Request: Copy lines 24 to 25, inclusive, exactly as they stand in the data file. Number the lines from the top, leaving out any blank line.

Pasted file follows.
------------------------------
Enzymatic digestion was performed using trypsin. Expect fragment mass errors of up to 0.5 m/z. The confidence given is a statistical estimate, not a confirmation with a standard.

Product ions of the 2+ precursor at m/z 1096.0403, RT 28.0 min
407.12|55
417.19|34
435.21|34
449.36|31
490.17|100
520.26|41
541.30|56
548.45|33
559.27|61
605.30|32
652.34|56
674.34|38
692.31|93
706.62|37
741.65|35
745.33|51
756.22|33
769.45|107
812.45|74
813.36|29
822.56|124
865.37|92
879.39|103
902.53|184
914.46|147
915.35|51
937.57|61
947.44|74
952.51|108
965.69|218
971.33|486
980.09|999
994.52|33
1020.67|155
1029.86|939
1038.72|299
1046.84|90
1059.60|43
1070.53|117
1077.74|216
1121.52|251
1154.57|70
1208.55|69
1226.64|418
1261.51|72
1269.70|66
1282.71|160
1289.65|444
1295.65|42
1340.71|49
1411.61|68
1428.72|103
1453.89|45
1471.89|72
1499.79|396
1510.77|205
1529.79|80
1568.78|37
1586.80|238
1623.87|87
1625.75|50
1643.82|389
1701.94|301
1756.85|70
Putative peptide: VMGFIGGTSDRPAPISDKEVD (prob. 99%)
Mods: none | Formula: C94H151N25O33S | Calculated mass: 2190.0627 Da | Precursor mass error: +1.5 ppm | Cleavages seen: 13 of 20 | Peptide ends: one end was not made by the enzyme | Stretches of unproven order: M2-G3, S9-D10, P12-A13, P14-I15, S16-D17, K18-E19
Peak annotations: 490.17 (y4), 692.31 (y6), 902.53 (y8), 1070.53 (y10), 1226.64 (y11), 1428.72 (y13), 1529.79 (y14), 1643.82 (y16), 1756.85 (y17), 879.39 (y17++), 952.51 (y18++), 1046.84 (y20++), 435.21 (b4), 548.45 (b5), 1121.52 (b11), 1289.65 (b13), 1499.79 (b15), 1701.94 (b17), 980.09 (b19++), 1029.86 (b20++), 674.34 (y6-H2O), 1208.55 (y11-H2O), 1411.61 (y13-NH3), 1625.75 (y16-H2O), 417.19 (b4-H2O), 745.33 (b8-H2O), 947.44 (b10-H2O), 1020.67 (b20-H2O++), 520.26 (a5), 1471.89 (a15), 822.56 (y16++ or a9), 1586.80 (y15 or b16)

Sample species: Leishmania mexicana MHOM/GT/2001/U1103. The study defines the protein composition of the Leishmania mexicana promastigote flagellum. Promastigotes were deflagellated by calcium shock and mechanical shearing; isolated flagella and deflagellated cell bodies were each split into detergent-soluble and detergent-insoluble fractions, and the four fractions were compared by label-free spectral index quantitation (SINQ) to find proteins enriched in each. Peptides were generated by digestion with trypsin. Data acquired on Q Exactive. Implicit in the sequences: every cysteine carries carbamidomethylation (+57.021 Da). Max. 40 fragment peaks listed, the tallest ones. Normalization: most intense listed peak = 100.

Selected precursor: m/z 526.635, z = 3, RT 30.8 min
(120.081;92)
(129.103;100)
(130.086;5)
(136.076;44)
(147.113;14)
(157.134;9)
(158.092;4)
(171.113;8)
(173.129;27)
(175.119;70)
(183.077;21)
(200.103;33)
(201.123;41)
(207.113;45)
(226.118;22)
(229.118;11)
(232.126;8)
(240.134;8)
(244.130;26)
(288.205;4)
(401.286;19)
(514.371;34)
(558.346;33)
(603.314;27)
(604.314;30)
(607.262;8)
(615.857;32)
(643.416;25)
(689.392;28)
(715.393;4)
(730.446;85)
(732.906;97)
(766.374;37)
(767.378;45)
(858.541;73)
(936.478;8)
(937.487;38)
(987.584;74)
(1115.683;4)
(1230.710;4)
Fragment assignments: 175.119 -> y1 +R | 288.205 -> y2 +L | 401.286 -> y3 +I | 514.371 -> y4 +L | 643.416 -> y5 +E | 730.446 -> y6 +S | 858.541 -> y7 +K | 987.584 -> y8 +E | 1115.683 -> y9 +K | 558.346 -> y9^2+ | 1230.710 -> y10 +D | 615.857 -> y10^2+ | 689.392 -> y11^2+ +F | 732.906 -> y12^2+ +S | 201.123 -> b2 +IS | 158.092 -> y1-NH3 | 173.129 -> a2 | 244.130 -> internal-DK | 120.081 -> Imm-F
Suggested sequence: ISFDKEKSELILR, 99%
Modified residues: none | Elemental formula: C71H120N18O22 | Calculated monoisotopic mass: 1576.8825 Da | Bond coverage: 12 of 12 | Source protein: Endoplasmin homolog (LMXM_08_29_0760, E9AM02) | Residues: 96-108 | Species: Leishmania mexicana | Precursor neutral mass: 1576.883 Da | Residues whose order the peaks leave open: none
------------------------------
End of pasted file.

865.37|92
879.39|103